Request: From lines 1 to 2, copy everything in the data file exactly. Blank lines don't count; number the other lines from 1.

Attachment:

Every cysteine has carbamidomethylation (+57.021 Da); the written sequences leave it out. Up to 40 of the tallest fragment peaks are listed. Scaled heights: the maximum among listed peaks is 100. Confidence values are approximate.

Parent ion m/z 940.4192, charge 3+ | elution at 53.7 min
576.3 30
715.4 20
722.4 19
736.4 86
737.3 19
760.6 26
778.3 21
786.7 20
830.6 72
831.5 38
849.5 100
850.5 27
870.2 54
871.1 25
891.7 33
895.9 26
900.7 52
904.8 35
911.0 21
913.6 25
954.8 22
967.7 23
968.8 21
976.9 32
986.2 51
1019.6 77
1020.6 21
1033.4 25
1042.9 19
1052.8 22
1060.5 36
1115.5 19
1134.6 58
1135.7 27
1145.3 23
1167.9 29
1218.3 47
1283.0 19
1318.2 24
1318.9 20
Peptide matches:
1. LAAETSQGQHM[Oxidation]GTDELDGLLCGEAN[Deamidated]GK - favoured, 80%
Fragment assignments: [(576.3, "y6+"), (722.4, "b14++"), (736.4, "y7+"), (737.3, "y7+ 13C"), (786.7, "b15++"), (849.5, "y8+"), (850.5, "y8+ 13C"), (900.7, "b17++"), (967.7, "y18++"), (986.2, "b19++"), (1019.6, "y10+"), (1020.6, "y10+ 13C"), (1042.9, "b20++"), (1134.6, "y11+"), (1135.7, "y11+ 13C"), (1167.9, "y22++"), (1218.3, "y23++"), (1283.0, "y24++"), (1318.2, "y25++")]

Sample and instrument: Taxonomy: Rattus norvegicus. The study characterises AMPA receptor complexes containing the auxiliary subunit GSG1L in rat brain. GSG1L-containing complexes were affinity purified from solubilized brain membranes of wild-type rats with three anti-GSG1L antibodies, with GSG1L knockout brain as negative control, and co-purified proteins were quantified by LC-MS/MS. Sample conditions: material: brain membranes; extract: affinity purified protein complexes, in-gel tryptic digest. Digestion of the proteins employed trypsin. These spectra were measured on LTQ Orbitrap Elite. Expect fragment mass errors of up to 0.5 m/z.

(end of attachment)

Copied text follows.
Every cysteine has carbamidomethylation (+57.021 Da); the written sequences leave it out. Up to 40 of the tallest fragment peaks are listed. Scaled heights: the maximum among listed peaks is 100. Confidence values are approximate.

Parent ion m/z 940.4192, charge 3+ | elution at 53.7 min